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pladortagger

I just love this game. Come visit <a href="https://https://theanxiousgamer.blog/2018/12/10/red-dead-redemption-2/">this</a> review if you are still hesitating.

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DeadManRollin

Anyone who starts playing this game with the thought that it's a) GTA V with horses and a western setting and b) It's a shooter where there will be less talk and more action is naturally going to be utterly disappointed with the game.

It has a steep learning curve and a slower pace. The missions rely a lot on narratives, and simply getting in to them with guns blazing won't do you any good. Also, the game often takes an RPG like approach; forcing you to eat, interact with people, take care of your ride, and allows you to customize your weapons, attire and many other stuff.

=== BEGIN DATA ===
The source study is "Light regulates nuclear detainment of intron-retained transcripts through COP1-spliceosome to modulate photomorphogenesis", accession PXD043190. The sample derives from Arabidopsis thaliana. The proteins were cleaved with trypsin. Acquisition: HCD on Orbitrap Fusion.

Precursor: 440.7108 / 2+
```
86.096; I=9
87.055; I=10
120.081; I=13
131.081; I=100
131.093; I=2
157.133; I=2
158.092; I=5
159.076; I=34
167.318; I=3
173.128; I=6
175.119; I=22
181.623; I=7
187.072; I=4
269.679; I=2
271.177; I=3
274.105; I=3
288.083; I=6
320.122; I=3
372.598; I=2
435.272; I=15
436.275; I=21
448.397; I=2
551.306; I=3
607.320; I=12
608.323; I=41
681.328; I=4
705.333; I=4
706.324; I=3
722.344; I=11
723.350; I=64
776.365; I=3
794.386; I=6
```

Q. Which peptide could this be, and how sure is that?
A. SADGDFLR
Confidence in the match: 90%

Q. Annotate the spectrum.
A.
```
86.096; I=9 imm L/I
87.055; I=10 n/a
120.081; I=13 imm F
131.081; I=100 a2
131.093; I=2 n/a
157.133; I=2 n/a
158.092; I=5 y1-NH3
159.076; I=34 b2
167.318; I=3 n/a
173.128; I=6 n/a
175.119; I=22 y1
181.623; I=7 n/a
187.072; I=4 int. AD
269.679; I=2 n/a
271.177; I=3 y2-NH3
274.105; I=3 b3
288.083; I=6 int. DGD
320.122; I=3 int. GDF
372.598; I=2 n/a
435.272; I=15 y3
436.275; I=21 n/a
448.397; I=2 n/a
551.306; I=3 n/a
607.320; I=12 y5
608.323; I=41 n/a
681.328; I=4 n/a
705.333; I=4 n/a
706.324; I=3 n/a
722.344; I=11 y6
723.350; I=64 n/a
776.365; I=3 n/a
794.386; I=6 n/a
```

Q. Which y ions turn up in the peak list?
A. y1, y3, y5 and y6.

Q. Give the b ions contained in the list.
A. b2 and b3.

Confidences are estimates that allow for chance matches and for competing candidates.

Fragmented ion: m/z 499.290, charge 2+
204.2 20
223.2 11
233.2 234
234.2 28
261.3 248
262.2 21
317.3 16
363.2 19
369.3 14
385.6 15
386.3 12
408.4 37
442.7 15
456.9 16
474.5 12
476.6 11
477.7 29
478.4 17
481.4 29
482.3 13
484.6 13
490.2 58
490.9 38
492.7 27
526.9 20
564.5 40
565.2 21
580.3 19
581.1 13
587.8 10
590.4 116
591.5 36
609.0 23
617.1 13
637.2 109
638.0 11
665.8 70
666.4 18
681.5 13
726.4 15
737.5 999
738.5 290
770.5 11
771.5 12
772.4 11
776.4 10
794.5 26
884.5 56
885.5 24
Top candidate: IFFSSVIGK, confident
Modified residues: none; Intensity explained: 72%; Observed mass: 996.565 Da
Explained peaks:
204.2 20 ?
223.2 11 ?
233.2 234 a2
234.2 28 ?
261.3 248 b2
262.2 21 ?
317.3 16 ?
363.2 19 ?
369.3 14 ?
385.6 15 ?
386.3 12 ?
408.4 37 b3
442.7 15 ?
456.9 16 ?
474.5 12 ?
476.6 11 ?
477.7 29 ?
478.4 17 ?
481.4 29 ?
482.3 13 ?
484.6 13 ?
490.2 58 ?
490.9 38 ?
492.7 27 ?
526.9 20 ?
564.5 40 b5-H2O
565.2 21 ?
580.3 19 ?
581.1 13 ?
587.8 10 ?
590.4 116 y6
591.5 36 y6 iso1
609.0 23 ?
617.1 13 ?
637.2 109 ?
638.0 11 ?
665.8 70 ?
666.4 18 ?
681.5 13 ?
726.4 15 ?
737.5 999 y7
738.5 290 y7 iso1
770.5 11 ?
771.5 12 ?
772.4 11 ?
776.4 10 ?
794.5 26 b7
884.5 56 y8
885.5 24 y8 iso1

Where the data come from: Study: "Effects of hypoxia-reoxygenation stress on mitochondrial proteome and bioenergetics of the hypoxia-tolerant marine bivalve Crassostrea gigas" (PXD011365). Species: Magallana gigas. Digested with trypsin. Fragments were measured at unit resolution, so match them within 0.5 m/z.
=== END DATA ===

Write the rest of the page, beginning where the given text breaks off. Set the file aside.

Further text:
Thus, I assume people who found this game boring are actually Call of Duty players. I wonder why they bought the game in the first place.

I am taking the game slowly, enjoying every ride and cherishing every mission. I spent 2 hours playing the poker game and enjoyed every minute of it. There's just too many things to do in game. I haven't had this much fun in a long while--the last time I had this kind of fun was when I played Witcher 3.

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pinkfloyd6789

@DeadManRollin: Poker is really fun.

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SingletreeAve

I bought a PS4 just to play this game and was bored 30 minutes in. Thank god for Ebay.